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Seeing clearly now: A ground-breaking eye-care programme for farm-workers

13 Aug 2018

Positive Impact

Many rural dwellers have never had their eyes tested, and their vision has often deteriorated slowly over many years. When optician Bernie Keown realised that the rate of vision problems was higher for agricultural workers than for any other sector (an average of 50% of farm workers should be wearing glasses), he and a colleague were inspired to start Agrivision, an eye-care programme which focuses exclusively on farm workers. In Bernie’s words: “I can’t change the world, but I can change the world for one person when I help them improve their eyesight.”

Most employees in the agricultural sector will never have had an eye test for a variety of reasons – they may live far from town, they may be intimidated by the idea, the expense may be off-putting, or it may simply not have occurred to them. Agrivision eliminates these barriers by taking their testing facility directly to the farms and providing testing for free. If a farm worker does need spectacles, he or she can purchase them from Agrivision (who will make them up and deliver them to the farm), or can take the prescription elsewhere.

The advantages of eye testing go beyond the provision of spectacles however. Bernie and his team frequently detect the early warning signs of glaucoma and other diseases which may lead to blindness if left untreated. These workers are given a referral to a clinic for further tests and treatment if necessary.

The Piketberg farm was the first of the fund farms visited by Agrivision and despite our prior conversations with Bernie we were surprised by the results. Of the 78 employees tested (both men and women, with an average age of 40 years), 52 needed spectacles. At the Bonathaba and Brandwacht farms, 189 employees were tested (with an average age of 39 years) and 106 of these needed spectacles.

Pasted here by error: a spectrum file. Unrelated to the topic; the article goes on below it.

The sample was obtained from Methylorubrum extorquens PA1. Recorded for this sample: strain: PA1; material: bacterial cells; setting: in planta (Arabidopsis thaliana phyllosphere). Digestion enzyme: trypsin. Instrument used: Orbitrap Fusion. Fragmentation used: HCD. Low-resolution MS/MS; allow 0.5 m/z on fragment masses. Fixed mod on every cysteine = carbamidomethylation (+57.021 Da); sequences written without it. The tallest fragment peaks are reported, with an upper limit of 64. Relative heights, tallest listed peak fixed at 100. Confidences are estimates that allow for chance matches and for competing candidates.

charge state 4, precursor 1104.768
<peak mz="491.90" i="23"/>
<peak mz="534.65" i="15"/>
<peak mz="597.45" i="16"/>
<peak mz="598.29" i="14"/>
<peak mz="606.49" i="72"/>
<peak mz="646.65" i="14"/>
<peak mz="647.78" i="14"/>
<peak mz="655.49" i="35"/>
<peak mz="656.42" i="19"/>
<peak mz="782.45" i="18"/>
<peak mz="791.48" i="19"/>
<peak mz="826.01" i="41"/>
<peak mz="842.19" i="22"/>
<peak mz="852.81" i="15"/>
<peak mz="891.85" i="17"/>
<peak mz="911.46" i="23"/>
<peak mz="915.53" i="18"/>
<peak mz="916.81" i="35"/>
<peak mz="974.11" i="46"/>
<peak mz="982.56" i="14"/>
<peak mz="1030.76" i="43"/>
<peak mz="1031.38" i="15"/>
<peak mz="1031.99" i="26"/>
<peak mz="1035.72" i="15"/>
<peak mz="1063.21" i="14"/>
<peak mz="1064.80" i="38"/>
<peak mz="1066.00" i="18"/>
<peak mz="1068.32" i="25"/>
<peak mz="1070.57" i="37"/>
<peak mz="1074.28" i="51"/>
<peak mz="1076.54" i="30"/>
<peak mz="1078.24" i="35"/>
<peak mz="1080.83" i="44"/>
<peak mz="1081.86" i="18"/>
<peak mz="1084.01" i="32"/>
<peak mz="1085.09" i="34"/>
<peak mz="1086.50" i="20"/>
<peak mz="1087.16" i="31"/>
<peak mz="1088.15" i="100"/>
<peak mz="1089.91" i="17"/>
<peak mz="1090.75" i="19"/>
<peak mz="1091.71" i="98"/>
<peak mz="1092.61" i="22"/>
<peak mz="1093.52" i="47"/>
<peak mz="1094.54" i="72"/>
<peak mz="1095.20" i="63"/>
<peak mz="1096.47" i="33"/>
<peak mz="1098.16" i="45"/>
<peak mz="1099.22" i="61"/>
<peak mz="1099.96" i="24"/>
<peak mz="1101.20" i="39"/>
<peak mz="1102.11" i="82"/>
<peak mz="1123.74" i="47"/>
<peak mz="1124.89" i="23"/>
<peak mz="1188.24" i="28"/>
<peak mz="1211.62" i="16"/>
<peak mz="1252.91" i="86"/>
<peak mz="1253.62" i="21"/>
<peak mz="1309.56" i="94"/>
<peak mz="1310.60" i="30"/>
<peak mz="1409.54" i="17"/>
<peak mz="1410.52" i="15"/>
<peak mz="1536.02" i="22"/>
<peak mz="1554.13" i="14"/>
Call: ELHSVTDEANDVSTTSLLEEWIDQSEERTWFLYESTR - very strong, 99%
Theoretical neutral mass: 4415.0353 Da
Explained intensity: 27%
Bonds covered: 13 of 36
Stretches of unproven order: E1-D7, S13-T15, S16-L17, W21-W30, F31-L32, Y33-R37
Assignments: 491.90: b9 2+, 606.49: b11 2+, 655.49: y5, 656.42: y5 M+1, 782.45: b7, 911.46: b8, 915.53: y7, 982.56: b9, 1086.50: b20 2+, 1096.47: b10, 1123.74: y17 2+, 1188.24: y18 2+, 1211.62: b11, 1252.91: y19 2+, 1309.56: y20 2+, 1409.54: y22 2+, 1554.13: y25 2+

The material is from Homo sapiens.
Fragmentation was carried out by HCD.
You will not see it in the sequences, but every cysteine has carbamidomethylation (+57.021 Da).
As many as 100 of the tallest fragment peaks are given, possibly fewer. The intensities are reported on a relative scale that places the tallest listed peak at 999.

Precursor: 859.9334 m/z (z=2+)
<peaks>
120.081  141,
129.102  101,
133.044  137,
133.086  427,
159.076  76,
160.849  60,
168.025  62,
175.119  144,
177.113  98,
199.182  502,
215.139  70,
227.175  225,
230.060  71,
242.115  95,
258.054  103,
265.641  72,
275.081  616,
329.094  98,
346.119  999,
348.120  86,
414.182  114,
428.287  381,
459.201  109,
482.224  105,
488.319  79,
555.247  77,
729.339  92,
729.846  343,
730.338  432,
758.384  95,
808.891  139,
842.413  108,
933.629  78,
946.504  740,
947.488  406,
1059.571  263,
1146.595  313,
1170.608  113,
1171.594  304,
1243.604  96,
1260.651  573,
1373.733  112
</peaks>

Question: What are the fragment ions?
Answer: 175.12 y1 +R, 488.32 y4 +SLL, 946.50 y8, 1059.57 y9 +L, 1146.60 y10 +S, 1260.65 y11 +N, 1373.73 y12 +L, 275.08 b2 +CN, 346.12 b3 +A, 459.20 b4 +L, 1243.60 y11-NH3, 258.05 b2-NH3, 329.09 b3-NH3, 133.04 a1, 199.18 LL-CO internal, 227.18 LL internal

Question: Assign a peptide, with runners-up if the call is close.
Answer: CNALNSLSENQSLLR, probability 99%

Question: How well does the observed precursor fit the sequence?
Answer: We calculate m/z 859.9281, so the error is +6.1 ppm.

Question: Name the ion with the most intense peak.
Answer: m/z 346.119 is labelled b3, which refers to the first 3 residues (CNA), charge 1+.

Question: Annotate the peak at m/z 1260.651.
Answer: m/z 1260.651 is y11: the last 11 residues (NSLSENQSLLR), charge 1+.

All of these workers were provided with their prescription eyewear for free as a benefit of their OCSA Gold membership. Warning signs of possible glaucoma or other serious problems were detected in thirteen of the workers and they were referred for further testing. It was also noteworthy that two of the workers were identified as colour-blind, something neither of them had previously known. Both of these were men; interestingly, colour-blindness is very rare in women.

There are obvious advantages to the farm operator in having an effective eye-care programme on the farm – any vision impairment may affect a worker’s ability to carry out his or her job, particularly in a packhouse situation, and the test takes only three minutes per employee (up to fifteen minutes if any refractive errors are detected or further testing is needed) so productivity is not impacted.

The astonishing change to workers’ quality of life when they are suddenly able to see clearly for the first time in years is the driving factor behind this programme, and we look forward to rolling it out at other farms.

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